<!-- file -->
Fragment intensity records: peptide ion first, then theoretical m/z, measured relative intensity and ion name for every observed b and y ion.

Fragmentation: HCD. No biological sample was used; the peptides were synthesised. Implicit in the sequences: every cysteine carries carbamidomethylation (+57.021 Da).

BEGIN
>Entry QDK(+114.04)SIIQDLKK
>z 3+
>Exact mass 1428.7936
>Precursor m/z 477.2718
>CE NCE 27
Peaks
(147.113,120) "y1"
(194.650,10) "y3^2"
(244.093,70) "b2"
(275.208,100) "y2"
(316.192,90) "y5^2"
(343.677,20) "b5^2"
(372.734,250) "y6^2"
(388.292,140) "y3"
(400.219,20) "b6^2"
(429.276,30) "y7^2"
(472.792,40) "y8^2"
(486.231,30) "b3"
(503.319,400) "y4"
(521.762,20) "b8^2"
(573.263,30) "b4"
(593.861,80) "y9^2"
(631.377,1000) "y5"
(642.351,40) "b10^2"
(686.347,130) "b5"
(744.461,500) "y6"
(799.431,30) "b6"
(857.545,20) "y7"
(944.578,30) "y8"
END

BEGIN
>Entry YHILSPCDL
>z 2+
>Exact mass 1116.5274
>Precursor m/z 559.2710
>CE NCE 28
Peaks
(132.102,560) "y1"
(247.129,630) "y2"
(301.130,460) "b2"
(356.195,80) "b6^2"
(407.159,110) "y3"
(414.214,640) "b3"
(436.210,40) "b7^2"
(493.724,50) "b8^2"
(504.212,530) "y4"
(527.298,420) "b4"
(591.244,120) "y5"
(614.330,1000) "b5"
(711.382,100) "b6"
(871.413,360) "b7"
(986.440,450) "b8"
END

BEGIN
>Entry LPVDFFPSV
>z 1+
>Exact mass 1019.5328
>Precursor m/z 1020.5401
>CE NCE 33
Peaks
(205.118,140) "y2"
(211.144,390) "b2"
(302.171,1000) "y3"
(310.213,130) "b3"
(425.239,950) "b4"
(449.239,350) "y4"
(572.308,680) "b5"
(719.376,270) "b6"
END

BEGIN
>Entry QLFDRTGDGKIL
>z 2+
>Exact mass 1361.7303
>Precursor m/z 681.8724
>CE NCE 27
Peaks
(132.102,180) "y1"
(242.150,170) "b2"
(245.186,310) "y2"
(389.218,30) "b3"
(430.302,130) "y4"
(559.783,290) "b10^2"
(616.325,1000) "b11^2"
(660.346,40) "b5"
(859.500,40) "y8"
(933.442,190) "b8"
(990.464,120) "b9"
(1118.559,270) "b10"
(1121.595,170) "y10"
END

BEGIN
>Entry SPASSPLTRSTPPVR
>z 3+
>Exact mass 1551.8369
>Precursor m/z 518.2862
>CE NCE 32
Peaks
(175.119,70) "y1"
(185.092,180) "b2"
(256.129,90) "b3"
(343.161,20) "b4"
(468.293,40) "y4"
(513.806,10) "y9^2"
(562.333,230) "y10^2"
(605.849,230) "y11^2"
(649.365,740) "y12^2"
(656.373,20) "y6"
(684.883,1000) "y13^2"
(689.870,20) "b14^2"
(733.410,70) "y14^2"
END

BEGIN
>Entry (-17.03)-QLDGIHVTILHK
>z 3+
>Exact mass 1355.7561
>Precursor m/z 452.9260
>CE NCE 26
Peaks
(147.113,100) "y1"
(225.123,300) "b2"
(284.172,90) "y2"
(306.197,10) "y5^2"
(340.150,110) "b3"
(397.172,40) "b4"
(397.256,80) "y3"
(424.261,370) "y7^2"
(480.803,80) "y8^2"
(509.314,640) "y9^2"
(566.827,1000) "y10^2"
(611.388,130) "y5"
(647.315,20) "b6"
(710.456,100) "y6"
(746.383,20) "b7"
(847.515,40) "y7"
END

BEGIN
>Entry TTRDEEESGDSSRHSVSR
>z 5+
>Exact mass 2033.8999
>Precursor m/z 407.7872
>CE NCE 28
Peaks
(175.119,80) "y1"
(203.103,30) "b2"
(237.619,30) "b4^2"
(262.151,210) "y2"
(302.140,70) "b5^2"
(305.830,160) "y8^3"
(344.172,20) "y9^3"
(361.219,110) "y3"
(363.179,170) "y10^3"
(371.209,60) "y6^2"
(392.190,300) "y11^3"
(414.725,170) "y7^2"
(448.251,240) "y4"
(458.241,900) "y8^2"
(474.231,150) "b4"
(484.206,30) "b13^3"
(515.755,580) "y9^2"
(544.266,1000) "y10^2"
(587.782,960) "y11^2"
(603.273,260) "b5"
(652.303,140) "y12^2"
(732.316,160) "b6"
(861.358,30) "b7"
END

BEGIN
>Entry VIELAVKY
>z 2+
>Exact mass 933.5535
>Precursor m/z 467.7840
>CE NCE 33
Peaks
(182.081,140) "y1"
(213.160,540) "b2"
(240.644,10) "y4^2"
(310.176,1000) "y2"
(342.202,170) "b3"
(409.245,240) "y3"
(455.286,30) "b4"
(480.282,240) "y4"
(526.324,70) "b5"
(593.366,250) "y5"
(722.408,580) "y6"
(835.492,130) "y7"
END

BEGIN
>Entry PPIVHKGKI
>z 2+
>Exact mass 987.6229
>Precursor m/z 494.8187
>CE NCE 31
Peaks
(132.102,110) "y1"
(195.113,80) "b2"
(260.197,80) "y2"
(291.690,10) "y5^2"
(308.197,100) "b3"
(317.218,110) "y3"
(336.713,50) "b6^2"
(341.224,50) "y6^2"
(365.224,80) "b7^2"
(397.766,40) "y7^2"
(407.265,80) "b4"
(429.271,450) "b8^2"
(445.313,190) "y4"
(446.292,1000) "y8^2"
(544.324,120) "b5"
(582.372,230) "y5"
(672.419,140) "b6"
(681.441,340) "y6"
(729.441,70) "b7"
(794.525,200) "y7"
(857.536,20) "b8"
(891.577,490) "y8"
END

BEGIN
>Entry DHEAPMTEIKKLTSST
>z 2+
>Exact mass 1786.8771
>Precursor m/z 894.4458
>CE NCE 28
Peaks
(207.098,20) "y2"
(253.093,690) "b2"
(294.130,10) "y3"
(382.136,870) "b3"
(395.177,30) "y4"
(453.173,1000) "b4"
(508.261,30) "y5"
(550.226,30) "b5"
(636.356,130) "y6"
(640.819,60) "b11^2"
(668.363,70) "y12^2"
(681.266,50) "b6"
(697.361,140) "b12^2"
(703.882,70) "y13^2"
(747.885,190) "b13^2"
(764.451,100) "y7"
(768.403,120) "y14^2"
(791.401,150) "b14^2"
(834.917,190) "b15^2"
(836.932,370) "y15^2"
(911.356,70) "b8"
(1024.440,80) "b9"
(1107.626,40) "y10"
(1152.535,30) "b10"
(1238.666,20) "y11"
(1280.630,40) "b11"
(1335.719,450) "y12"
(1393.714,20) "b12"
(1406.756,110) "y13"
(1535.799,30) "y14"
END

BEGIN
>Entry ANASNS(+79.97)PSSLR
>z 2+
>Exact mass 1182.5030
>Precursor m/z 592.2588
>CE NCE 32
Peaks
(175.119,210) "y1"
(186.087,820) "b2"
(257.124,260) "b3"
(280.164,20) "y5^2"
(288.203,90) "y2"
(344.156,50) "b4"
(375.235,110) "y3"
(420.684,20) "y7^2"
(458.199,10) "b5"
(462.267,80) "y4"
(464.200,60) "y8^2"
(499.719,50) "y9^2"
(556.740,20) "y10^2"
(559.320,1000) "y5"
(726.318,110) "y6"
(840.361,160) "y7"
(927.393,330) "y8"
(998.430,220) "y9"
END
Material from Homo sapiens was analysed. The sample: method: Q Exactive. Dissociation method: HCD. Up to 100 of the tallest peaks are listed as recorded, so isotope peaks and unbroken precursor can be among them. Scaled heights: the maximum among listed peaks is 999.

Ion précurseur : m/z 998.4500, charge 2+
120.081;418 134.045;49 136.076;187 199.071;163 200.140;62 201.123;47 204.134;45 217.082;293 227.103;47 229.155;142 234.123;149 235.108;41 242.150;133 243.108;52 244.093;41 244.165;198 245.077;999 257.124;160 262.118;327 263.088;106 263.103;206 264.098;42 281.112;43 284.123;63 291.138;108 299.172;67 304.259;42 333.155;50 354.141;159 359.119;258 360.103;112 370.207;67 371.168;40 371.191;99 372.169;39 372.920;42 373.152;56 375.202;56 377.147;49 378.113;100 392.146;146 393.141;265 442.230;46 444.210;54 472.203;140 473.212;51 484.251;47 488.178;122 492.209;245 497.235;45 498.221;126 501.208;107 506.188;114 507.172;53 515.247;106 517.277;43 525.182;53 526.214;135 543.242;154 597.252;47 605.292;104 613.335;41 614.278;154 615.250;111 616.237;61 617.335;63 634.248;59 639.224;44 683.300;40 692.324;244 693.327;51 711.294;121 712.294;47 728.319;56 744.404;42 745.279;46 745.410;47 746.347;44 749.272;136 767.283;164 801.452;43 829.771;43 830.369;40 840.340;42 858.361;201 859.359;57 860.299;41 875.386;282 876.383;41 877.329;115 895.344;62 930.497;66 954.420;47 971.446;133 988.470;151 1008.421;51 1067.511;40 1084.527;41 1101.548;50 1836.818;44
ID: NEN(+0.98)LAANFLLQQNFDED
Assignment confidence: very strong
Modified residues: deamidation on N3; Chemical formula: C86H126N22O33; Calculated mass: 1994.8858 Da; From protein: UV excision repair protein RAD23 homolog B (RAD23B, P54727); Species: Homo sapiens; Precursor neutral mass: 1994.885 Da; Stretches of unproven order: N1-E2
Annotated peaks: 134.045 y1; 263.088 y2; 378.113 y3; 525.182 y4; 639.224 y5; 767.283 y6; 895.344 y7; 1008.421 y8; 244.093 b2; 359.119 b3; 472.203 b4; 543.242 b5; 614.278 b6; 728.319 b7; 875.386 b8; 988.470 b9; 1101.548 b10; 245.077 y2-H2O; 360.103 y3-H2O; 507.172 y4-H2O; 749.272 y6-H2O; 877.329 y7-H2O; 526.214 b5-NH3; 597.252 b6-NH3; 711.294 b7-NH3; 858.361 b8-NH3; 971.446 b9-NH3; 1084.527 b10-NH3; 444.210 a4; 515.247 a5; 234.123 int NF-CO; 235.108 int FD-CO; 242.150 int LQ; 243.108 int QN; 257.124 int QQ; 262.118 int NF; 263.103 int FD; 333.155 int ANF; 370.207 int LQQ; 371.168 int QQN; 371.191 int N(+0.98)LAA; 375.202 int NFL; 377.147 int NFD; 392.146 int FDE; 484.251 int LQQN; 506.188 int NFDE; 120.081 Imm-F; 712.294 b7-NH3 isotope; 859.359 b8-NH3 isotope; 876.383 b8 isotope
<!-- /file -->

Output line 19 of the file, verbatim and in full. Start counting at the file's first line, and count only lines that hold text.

(429.276,30) "y7^2"